Just eight short years ago, if someone had told me I'd one day be sitting at home on a Saturday night reviewing Godzilla movies, I'd have said they were goofier than a proverbial pet 'coon. But that's neither here nor there. I am here tonight to examine a movie series that has been near and dear to my heart ever since I was an enraptured five-year-old watching the Smog Monster slime that poor little cat on good ol' channel 9 the day after Thanksgiving.
Godzilla's filmic exploits are told in a total of 28 movies, generally divided into three distinct eras. But for those like myself, who grew up in the 1970s and early '80s discovering this bizarre world of giant monsters and erratic dubbing on syndicated TV, the original series of 15 flicks, running from 1954 to 1975, will always be the real deal.
Sure, the Heisei series of the 1980s and '90s amped up the special effects, and the recent Millennium series finally abandoned the often-dull human character storyline conceits in favor of wall-to-wall monster action. But for me, those later movies lacked the heart of Toho's so-called Showa series, unofficially named for the Showa Emperor Hirohito during whose reign it was created. They became more tied into the strange Japanese technology fetish and less about the human condition. And worst of all, they became far less fun.
So pardon me for focusing strictly on the movies that made me into a Godzilla fanatic in the first place. Partly because it's the starting point of the series and in such a category all its own, and partly because its 1:15 in the morning and this intro took far too long to write than I had imagined, I'm going to limit this first part to the original Gojira only. The next entry will deal with the first seven sequels, and the third entry will cover the latter seven sequels in the Showa series.
The absolute high watermark of giant monster movies--and I'm including the original King Kong in that assessment. If you've only seen this film in its watered-down Americanized edit as Godzilla, King of the Monsters, you're doing yourself a major disservice. Seen in its original Japanese version, Gojira is a stark, terrifying vision, a horror film in the truest sense of the word. In fact, if you're wondering why I'm writing about Godzilla on a horror blog, than you've clearly never seen this film.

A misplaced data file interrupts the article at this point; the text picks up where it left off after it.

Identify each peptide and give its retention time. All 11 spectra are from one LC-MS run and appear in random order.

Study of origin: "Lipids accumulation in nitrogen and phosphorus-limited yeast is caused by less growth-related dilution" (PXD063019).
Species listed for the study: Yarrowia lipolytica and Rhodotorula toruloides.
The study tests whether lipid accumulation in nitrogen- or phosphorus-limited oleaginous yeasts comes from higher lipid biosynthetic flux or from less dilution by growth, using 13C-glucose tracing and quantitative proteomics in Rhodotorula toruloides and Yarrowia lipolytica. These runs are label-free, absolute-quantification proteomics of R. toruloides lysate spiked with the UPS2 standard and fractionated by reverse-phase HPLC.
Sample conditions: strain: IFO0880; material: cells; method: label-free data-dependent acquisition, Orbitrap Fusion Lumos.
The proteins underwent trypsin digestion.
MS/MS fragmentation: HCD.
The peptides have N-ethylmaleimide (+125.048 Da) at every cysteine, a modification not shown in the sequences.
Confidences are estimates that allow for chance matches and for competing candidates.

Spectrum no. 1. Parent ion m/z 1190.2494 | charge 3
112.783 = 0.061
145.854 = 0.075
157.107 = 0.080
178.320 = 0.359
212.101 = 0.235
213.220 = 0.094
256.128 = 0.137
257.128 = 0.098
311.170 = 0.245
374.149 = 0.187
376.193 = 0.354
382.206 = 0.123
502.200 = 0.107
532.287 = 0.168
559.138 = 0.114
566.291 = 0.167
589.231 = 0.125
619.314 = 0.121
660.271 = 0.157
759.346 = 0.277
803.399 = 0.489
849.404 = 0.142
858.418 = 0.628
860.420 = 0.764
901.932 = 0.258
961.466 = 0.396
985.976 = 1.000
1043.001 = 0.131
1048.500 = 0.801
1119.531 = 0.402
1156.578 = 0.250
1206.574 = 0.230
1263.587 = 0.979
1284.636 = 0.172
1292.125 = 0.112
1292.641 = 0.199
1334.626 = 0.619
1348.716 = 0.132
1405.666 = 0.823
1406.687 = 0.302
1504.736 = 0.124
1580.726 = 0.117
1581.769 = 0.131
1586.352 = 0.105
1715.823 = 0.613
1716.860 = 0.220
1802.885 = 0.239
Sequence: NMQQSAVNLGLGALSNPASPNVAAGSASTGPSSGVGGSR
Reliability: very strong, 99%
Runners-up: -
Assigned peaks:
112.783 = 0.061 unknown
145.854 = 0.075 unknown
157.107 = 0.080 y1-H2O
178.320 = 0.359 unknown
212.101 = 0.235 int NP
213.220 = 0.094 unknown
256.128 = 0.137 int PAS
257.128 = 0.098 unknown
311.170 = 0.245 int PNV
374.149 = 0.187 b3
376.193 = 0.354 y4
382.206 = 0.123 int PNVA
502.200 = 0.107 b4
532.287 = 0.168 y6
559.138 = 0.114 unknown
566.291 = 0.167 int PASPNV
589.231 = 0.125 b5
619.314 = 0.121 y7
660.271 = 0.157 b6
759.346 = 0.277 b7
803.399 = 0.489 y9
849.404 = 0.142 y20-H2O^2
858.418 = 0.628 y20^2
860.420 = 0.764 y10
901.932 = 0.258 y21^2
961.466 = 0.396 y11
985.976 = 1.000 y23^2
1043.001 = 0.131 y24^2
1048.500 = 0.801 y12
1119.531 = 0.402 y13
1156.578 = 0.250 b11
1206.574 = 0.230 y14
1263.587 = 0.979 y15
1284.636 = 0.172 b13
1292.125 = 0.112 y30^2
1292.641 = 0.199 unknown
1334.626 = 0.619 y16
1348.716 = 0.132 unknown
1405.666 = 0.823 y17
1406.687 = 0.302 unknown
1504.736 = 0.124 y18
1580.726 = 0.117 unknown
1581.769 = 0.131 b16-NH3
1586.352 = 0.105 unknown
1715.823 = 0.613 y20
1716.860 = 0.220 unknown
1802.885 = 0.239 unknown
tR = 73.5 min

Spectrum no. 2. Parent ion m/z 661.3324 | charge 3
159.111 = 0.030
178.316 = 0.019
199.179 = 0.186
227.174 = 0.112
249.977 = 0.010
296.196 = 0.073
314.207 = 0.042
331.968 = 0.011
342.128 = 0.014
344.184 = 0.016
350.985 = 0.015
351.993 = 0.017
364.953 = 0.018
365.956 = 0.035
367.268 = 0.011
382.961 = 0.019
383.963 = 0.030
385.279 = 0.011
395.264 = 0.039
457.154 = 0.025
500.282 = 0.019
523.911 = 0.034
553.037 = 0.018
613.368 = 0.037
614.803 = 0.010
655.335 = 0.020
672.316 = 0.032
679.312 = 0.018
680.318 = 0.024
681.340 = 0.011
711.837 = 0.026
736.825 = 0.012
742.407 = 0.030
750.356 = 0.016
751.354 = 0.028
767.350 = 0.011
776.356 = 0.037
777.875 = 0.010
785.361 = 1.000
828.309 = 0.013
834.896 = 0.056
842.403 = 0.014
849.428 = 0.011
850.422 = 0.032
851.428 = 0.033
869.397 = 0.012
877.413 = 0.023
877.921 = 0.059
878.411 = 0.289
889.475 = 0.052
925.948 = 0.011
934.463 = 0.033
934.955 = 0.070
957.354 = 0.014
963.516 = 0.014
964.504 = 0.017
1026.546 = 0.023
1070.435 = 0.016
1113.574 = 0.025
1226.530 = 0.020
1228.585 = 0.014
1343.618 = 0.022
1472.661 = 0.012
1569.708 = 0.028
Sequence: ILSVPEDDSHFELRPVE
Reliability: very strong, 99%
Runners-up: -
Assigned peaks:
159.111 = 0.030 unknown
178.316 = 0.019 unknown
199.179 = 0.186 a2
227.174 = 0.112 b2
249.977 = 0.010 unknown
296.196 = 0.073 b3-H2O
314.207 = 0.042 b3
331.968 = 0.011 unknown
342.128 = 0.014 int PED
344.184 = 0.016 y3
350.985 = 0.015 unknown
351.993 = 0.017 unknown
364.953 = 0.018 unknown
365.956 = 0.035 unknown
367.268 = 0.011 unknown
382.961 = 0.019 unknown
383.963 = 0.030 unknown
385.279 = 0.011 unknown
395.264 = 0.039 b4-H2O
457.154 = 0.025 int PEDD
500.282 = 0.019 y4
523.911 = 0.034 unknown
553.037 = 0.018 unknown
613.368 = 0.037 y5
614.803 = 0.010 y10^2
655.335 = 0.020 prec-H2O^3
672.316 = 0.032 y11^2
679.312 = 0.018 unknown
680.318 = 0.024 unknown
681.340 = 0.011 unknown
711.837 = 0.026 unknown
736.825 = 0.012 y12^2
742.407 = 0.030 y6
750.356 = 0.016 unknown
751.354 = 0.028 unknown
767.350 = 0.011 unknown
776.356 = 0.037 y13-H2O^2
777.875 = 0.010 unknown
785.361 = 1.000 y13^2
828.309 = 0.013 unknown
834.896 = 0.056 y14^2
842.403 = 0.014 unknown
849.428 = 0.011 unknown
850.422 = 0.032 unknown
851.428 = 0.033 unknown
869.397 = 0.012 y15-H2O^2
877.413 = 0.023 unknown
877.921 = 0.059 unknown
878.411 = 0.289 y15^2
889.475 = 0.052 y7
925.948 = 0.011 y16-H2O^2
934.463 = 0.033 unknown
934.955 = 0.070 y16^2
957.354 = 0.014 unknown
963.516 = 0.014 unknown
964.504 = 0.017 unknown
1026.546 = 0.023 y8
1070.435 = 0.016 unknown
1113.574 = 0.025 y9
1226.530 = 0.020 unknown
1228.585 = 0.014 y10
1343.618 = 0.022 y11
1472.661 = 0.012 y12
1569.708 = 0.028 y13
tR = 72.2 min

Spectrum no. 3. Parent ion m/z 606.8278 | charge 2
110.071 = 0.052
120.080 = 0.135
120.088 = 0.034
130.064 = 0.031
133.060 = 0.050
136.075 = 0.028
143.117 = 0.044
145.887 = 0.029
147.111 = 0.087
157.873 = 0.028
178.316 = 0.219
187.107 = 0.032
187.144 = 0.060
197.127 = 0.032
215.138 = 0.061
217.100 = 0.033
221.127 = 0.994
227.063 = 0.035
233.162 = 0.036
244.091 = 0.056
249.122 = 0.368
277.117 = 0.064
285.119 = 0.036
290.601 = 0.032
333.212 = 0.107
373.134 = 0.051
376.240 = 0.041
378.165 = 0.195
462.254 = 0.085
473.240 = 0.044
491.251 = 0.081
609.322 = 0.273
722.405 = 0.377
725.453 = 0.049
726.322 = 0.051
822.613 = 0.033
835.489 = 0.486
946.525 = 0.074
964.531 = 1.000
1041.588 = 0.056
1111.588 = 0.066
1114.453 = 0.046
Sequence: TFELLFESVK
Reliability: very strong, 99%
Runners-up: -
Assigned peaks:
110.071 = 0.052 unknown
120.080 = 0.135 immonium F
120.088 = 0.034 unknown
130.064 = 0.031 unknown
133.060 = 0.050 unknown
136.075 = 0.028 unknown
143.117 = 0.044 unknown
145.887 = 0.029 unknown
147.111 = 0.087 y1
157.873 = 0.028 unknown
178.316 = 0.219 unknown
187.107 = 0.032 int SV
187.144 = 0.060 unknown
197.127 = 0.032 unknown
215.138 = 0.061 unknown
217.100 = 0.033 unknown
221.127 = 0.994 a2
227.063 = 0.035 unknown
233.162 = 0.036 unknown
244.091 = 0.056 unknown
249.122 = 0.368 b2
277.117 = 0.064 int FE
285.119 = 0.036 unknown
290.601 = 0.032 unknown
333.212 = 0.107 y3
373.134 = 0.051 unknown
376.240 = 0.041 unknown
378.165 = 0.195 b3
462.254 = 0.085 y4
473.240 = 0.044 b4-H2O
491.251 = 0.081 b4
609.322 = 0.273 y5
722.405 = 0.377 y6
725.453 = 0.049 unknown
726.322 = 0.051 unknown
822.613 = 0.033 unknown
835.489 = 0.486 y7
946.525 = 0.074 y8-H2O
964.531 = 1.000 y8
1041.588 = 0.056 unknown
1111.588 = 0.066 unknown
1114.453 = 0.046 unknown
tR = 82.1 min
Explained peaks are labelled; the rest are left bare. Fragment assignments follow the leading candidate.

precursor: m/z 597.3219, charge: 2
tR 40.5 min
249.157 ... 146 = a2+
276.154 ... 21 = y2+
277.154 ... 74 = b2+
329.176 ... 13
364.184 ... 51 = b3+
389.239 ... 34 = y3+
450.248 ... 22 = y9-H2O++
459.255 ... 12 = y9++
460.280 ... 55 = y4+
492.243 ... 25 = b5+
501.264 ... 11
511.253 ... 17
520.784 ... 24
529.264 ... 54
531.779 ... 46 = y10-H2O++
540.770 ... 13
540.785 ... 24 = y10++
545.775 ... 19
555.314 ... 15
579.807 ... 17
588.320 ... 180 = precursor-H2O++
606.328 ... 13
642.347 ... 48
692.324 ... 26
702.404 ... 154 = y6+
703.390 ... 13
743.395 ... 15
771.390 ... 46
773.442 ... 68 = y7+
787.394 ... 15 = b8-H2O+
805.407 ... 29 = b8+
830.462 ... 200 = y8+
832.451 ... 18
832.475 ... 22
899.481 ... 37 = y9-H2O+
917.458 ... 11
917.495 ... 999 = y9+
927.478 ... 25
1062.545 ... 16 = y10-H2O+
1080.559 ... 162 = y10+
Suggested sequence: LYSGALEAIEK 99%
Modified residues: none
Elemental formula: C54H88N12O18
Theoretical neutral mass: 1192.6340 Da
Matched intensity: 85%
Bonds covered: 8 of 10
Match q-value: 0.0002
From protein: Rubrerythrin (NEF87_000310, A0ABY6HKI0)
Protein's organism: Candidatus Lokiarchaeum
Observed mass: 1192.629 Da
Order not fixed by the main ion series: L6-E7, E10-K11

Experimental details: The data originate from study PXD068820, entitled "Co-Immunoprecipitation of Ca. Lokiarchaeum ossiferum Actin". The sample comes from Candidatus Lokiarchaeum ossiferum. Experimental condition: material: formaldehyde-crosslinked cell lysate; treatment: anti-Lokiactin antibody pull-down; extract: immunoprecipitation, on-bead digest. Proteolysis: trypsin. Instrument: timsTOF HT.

Not to take anything away from the many films that followed, but Gojira is infinitely better than any of them. This is not a fun popcorn flick, good for a laugh with your buddies. This is cinema--a viewing experience that moves, and provokes thought. From the opening titles--one of the single most powerful openings credit sequences of any movie, for my money--it grabs hold of you, and doesn't let go.
Made as it was less than a decade after the very real horrors of atomic warfare had wreaked havoc upon Japan, Gojira is a painful allegory that must've been quite difficult for native audiences of the time to get through. Scenes of decimated Tokyo, of victims bursting into flame, and hospitals overflowing with the maimed and their grieving families strike an all-too-familiar chord. No later Godzilla film would show the impact of the monster's attacks in such a personalized way.
There are no cities conveniently evacuated so the creature can safely go on a crowd-pleasing tear. The human element is never forgotten, and the scenes in which the monster emerges are filled with as much raw, grim horror as any fright film you'll ever see. There is a terrible inevitability to the creature's actions--he is a force of nature bringing death to mankind.
Director Ishiro Honda is masterful at creating this aura of fear, but massive amounts of credit must also go to score composer Akira Ifukube, whose music is inextricably tied to the power of the film. It is hard to imagine the movie without his iconic score, as much a part of Honda's work as Ennio Morricone's compositions are to the work of Sergio Leone. By turns insistently dire, broodingly nightmarish and profoundly sad, Ifukube's masterpiece of a score is among the most effective ever written.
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The series would never again reach such heights. But one could also argue that it would never again aspire to. The Godzilla films would go on to become enjoyable in entirely different, if not as artistically high-minded ways. Stay tuned for my next installment, in which Big G meets the eighth wonder of the world, goes to the moon, fights a giant lobster and even has a baby--all the while become more and more likable. Who knew?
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